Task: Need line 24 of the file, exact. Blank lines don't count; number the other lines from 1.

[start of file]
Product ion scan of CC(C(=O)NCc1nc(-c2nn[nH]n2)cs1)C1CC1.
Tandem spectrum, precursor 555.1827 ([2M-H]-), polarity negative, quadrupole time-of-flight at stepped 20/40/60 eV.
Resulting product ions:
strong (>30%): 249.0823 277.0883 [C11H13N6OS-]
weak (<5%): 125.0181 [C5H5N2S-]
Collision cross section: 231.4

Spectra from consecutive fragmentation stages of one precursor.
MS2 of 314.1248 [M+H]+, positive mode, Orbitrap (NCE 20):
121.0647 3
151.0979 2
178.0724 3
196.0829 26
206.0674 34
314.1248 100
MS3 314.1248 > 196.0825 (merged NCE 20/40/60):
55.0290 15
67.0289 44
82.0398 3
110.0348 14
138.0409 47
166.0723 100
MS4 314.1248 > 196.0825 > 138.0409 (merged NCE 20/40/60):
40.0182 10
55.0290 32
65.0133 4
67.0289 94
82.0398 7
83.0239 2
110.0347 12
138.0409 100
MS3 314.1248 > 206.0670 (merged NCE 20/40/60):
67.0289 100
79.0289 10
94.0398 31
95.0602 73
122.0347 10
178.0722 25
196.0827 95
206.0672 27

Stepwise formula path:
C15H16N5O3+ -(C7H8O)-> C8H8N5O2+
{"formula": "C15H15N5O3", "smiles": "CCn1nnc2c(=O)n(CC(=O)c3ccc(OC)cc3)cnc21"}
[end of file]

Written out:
55.0290 32